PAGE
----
Indonesian foreign policy inconsistent, says expert
Indonesia recently joined those countries who have condemned Israel for its troops' brutality against Palestinians. This stance was adopted, however, following a period of what critics said was official foot-dragging because of President Abdurrahman Wahid's reluctance. Political observer and lecturer Mochtar Mas'oed at the Yogyakarta-based Gadjah Mada University scrutinized shortcomings in Indonesia's foreign policy.
Question: Palestinian diplomats criticized the President's stance on the Israeli-Palestinian conflict. What is your opinion?
The government may have really wanted to have stayed neutral and not disturb the U.S.-led negotiations, surely with some consideration of the government's own interests in reaching such a stance. Furthermore, Gus Dur (the President) is a pluralist, so it is understandable if he wished to remain neutral in the Palestinian-Israeli conflict.
This, of course, should be differentiated from its stance on the violence between Israeli troops and the Palestinians which killed about 150 people. The government should certainly condemn Israel for human rights violations.
Indeed, Indonesia is known for inconsistencies in its foreign policy. In the 1970s, when the Arab countries slapped oil embargoes against the U.S. and Netherlands, we sold the commodity to the two countries in huge quantities. We took advantage of the embargo. Which was why we failed to elicit Arab support over the East Timor case back then.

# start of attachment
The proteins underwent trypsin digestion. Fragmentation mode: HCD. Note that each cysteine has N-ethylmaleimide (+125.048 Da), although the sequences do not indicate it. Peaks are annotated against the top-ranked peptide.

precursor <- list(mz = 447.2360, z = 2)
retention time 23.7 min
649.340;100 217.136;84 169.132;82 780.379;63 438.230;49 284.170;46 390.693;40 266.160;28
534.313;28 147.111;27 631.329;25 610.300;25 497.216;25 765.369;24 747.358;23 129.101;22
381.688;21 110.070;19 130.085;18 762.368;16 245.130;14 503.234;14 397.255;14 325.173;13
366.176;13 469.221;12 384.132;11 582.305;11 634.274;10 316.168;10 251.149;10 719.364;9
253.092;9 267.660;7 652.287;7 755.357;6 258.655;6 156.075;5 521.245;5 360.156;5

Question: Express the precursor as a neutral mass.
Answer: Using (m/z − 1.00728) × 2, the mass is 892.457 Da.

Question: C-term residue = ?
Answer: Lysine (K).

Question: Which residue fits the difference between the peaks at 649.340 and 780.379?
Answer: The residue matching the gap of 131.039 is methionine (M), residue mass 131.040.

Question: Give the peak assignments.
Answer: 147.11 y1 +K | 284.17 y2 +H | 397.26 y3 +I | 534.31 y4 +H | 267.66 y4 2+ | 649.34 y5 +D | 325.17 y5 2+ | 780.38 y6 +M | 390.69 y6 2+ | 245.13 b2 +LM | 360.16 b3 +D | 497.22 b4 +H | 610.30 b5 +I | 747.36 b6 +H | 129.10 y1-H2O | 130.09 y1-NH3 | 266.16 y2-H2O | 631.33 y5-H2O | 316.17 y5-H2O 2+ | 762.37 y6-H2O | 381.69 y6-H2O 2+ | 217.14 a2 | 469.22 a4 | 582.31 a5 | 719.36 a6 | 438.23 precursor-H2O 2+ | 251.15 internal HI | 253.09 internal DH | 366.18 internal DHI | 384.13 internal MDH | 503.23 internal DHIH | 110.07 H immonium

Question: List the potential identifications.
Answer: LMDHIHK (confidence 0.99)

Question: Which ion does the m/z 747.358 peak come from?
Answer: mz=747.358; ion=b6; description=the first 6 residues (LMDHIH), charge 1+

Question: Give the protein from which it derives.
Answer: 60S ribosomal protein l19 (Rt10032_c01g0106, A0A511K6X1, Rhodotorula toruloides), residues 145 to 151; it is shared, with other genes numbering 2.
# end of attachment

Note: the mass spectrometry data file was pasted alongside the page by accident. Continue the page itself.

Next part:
Do you think the President was biased because of his membership of the Shimon Peres' Foundation?
The foundation was actually established to promote peace between Palestine and Israel by (disseminating the understanding) that not all Jews support Zionism.
It is Gus Dur's right, as a pluralist, to join the organization because of his belief that all human beings are essentially the same. Besides, his record as a pluralist is actually longer than his record as a politician or a president.
You have said that Indonesian foreign policy is often used by politicians and the government to gain political benefit. Could you elaborate?